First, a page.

An event which happened nearly 64 years ago, continues to be cited as a visual observation, of an anomalous object, which is supported by a movie film.
At about noon, on 23 August 1953, a Mr T. P. Dury, his wife and young son, observed an unusual object in the sky over Port Moresby, New Guinea. Mr Drury used his movie camera to capture images of the object. Claims have been made that the film returned to Mr Drury had some footage of the object missing.
The intention of section 1 of this paper, is to provide a chronological account, of items about the incident, in the form of direct text quotes, or summaries where items are exceedingly long. Although the chronology is lengthy, it does provide a detailed account of what Australian government Departments, civilian UFO researchers, and other interested parties, have documented about the incident.
In any set of documents, there are inevitable errors. In some cases, the main witness is said to be T. C. Drury; C. T. Drury or T. P. Drury. T. P. Drury is in fact correct. The date of the incident is actually 23 August 1953. However, it is sometimes said to have been 24 August 1953; 23 August 1957; Christmas 1953, or 23 August 1954. The location in at least one document, is said to have been Darwin, although it actually occurred in Port Moresby. The time is generally stated as 12 noon, but in at least once instance is shown as 11 am. There are other inconsistences, which the alert reader will detect.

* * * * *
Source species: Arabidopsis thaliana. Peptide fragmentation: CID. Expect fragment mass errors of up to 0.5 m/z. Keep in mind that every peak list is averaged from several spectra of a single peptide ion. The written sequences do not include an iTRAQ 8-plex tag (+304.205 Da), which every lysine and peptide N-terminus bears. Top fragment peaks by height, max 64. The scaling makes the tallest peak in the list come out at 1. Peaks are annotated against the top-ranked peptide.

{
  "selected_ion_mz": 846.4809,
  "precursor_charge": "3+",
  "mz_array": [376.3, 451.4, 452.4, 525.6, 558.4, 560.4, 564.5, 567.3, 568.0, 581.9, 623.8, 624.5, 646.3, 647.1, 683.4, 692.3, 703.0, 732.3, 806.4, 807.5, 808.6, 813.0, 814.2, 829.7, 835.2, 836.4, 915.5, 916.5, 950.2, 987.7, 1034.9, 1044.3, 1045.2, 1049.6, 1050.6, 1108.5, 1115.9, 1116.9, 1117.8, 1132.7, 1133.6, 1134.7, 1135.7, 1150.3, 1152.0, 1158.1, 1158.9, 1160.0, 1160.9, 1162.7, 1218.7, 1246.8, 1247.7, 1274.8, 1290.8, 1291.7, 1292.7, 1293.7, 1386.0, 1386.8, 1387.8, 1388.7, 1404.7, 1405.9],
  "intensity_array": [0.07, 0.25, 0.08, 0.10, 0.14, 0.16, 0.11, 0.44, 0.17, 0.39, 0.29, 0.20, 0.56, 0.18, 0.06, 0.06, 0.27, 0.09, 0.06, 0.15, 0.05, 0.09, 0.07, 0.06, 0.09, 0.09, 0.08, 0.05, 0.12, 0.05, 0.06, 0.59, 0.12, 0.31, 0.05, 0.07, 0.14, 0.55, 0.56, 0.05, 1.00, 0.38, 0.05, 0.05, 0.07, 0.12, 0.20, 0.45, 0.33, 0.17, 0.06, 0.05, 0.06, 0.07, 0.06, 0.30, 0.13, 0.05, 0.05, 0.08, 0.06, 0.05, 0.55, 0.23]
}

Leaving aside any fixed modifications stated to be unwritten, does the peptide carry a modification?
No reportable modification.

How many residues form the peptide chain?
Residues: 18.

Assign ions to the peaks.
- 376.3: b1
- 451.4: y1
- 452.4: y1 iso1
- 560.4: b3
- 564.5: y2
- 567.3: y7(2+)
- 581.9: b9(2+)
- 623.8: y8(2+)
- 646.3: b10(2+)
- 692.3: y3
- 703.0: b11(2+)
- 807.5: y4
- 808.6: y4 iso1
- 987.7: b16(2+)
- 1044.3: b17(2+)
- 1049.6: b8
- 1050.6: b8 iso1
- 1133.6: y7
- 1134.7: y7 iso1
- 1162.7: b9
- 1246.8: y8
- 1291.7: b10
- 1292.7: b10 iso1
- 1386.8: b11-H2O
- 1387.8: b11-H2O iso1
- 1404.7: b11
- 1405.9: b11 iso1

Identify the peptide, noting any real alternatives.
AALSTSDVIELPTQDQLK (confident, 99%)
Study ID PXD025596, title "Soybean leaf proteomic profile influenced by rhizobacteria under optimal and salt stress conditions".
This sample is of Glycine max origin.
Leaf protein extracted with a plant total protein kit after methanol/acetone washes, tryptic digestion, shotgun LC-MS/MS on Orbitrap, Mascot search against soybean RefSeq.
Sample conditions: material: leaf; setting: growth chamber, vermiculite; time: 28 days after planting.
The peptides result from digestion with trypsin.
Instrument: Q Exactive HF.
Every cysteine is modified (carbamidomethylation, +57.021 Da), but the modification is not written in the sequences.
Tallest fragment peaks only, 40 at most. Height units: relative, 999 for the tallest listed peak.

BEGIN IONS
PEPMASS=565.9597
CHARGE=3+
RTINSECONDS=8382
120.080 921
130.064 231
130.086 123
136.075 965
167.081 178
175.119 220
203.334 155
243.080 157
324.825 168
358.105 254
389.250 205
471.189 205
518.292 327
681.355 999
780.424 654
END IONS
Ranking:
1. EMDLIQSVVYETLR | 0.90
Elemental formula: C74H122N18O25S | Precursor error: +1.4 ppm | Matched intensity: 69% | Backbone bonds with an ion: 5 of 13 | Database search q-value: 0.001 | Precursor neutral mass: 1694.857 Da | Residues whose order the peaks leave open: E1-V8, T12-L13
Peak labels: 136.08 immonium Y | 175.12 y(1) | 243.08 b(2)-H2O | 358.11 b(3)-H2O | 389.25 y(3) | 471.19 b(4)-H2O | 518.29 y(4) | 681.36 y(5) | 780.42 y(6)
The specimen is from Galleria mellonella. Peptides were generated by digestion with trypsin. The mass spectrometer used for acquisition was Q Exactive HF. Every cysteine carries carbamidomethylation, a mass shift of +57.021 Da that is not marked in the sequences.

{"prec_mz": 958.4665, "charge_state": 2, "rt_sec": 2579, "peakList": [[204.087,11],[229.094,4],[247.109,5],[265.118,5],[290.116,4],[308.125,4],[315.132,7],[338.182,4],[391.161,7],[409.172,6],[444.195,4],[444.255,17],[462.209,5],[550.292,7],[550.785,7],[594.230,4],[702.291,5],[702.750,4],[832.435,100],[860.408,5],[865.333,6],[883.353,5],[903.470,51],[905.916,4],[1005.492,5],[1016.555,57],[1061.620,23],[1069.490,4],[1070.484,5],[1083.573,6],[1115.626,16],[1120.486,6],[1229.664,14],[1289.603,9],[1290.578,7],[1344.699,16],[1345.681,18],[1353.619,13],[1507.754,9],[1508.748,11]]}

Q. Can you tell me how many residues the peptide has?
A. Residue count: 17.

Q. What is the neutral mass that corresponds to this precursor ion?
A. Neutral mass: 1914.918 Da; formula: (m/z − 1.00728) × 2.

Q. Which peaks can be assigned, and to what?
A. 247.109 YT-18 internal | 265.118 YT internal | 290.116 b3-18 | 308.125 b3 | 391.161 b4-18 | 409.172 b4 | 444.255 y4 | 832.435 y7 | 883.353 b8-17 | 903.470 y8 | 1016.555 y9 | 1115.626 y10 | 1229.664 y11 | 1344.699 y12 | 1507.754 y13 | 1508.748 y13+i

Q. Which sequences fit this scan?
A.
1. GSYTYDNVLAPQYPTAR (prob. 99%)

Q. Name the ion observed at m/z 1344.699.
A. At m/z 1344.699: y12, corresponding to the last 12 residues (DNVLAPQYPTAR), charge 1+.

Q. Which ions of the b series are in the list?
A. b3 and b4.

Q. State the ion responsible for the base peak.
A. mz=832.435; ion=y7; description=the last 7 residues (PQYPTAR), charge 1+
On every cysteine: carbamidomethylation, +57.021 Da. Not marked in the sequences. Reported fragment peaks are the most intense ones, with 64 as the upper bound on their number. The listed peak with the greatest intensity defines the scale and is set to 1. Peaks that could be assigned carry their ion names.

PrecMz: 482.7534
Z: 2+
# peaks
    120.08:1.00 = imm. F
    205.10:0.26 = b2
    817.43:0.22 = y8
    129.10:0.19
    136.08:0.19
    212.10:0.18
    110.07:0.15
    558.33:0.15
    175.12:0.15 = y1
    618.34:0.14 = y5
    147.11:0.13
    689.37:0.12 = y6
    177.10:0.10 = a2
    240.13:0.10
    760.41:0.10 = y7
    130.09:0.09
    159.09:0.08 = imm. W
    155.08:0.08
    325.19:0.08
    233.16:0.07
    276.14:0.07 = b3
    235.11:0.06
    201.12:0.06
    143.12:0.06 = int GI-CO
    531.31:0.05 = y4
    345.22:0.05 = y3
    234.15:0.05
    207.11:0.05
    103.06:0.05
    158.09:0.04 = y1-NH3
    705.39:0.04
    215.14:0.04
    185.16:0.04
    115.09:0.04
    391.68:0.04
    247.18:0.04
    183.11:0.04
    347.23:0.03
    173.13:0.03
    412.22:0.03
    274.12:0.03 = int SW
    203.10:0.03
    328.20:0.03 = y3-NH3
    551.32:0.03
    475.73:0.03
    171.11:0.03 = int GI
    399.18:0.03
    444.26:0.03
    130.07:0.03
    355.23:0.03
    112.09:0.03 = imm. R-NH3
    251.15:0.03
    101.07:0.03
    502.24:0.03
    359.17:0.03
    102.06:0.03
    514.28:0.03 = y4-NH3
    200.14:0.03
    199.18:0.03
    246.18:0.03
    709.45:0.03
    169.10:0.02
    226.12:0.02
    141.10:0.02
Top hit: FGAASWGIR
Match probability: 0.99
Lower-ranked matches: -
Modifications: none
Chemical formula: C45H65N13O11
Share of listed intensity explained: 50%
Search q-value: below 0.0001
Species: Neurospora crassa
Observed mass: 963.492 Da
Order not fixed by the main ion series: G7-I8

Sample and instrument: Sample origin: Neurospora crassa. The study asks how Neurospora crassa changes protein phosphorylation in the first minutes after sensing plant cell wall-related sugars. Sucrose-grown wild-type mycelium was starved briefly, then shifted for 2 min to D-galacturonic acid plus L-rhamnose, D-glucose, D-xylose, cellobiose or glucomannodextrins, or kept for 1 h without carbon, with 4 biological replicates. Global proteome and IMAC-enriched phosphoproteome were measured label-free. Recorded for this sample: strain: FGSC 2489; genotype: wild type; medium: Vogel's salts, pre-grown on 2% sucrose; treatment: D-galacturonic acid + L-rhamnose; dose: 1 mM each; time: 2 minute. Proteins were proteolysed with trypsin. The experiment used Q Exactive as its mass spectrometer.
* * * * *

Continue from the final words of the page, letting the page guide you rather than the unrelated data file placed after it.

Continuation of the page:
There are numerous references to the Drury incident, in other UFO magazines; books, and on the internet. However, none of these provide any information, not already provided below, so these have not been cited.
Due to the passage of time, many of the individuals mentioned in this paper are no longer alive. The authors advise the reader, that have not re-interviewed any witnesses to the sighting, given the age of the event. Instead, they feel that there is far more value to utilising the text of sources close to the date of the event. The authors also disclose that they have not been able to view any of the colour film, or any first generation still photographs copied from the film. However, they do cite the opinions of individuals who have done so.